Qualcomm aims to accelerate commercial deployment of car communication by hosting a live demo of the technology in Las Vegas at CES 2019 this year.
V2X stands for vehicle-to-everything; it’s a form of short-range communication that can be sent and received by both cars and infrastructure. Put a “C” in front of the acronym for “cellular” and you’ve got the latest communication platform. The demonstrations will feature both Audi and Ford vehicles, as well as a Ducati Multistrada 1260 motorcycle, all of which are equipped with C-V2X technology using Qualcomm’s 9150 C-V2X chipset.
The vehicles will demonstrate how the technology works in the example of a four-way intersection without traffic signals, showing how the vehicles can behave co-cooperatively to negotiate right of way and deal with conditions where the driver has no line of sight to the object they are avoiding. The no-line-of-sight case is exactly the kind of situation where C-V2X can benefit drivers in terms of safety and convenience.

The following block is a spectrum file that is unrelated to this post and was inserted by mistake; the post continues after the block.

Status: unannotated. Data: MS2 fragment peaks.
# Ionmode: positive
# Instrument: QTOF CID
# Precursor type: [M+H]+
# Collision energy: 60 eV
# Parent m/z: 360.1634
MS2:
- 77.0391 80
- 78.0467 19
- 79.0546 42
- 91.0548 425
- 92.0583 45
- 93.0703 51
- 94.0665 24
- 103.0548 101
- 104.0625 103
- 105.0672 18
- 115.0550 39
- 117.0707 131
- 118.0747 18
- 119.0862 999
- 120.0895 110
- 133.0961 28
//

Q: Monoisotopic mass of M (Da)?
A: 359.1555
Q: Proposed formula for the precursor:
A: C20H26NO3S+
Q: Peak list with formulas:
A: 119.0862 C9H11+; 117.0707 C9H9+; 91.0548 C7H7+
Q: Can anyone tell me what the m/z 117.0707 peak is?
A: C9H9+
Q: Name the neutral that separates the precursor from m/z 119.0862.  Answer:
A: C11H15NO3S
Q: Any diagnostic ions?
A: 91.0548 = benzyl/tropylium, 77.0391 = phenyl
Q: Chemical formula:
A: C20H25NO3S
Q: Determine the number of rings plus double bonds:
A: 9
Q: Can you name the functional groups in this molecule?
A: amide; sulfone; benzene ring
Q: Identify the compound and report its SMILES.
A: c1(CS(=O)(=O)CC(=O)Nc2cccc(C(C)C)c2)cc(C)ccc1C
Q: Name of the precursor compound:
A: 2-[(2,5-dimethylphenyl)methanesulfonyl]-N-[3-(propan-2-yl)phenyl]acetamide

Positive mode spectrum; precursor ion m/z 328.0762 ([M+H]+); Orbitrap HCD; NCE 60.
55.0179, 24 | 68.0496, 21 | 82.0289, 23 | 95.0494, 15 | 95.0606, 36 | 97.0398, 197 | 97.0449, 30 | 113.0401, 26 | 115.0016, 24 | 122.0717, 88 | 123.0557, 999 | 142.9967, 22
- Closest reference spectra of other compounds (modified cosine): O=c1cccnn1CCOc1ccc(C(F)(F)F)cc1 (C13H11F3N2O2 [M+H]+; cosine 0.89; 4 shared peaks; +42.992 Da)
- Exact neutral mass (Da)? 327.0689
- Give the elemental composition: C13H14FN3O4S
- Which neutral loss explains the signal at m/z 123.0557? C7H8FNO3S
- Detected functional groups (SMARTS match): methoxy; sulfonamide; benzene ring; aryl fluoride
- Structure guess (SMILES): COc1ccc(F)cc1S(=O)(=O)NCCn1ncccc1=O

Other safety scenarios to be demonstrated include vehicles interacting with other vehicles, vehicles avoiding pedestrians, and vehicles navigating around infrastructure. In particular, the companies want to demonstrate the Intersection Movement Assist (IMA) feature which should prevent vehicles from running into each other in angle collisions at intersections.
An advantage of the C-V2X format is that it will work with 5G and offer backward compatibility, so it should keep up with current trends by the time it is commercially available. And the aim of the technology is not only on collision avoidance. “Besides additional safety, C-V2X is designed to also improve comfort and efficiency, which can be applied to both current and future autonomous driving,” said Anupam Malhotra, director of connected vehicles and data at Audi of America Inc.
There is also a public installation of C-V2X technology in Las Vegas, where the Regional Transportation Commission of Southern Nevada (RTC) has teamed up with Qualcomm to install C-V2X enabled roadside units on select roadways in the city. The trial program will allow the testing of the units in the real world and also give the public what is likely its first chance to see and interact with the technology.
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